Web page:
The fact that peripheral proinflammatory cytokine – IL6 – is related to CAR expression on the membrane of platelets, blood cells, which are capable of immediately responding to systemic inflammation reminds us about their complex role in virus infection . Viral infection even that transient is considered to be the etiological factor of myocarditis and can induce platelet activation. Platelet activation can lead to elimination of virus laden platelets but also to the clearance of virus particles through release their contents from α-granules including high amount of CXCL4 which in turn up-regulates coagulation and leukocyte recruitment . Previous studies have confirmed platelet changes in patients with idiopathic DCM . It is likely that these changes contribute to the impairment of microcirculation, and thus to exacerbating of the disease. CAR expression on peripheral blood cells in patients with DCM was first described by Liu Q. et al. . They showed -in 50 patients with DCM-, CAR expression on leukocytes and CVB3 persistence inside them together. This is contradictory to our results which demonstrated that, CAR expression and persistence of Coxsackie virus in myocardium were not related. In our study 39.4% EMB samples were parvovirus B19-posititve. Virus persistence was not related to histological signs of myocarditis. Our data is fully consistent with the data of Marburg registry which showed that herpes virus type 6 and parvovirus B19 are typical for EMB samples in European population, while the coxsackie virus is a rare finding .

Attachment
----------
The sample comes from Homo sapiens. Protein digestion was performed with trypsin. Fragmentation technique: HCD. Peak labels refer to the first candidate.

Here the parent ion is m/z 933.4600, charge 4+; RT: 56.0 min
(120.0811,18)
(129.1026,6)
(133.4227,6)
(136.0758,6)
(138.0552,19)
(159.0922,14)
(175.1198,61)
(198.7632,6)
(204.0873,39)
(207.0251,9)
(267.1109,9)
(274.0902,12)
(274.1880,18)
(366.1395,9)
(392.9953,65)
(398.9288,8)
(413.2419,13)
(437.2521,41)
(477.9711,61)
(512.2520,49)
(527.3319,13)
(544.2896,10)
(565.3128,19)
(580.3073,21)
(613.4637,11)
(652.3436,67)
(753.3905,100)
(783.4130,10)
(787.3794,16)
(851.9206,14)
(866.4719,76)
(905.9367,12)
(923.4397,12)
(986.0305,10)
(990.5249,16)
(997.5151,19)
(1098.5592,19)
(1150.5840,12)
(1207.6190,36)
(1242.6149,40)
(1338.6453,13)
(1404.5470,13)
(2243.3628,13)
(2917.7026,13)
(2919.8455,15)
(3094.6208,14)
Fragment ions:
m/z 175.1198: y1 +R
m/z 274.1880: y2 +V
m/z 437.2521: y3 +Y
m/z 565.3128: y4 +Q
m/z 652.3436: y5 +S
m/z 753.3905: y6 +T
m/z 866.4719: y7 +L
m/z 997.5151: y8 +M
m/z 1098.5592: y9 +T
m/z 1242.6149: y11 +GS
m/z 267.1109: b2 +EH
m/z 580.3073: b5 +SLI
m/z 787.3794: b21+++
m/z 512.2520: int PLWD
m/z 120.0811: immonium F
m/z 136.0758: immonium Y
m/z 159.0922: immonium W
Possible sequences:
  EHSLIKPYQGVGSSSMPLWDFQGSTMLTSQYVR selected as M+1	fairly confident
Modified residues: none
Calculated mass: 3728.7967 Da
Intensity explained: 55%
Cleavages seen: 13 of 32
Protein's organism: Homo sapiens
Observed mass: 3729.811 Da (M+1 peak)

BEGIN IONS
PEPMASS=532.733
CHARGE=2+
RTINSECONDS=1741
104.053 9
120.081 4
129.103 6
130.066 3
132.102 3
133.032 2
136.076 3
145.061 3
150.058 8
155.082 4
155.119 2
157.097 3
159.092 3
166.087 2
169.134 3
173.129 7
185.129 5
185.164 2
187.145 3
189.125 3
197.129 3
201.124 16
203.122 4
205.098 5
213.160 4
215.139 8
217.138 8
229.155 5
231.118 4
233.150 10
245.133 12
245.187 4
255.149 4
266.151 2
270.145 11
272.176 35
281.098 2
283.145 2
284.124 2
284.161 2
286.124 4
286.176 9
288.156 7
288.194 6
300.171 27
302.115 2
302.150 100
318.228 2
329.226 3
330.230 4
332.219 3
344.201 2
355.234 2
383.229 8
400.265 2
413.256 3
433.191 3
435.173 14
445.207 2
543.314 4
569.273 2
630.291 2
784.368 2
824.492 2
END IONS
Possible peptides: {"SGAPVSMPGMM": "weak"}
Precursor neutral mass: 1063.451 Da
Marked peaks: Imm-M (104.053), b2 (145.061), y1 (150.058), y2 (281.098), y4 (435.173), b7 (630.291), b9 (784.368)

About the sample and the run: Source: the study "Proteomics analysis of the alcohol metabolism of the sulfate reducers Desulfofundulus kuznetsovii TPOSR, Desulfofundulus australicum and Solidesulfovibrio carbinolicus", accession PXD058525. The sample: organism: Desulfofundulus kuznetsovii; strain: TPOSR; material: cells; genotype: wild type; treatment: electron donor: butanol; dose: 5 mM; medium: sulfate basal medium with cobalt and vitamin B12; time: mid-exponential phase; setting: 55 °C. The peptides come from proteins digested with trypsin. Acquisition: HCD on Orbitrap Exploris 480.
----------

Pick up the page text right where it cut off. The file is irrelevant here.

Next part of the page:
The notion that viruses can persist in peripheral blood together with platelet ability to internalize virus particles led us to identify -in a pilot study- 6 patients (30%) with mature CMV and HSV 1–2 virus particles inside platelets. Their persistence in platelets was not related to virus persistence in myocardium. It remains unclear whether these viruses are related to pathogenesis of inflammatory heart diseases or is just a bystander maintaining the systemic inflammatory process. Nevertheless, the fact that platelets can internalize viruses during cardiovascular pathology corresponds well with the previous in vitro and in vivo studies [16–20, 34].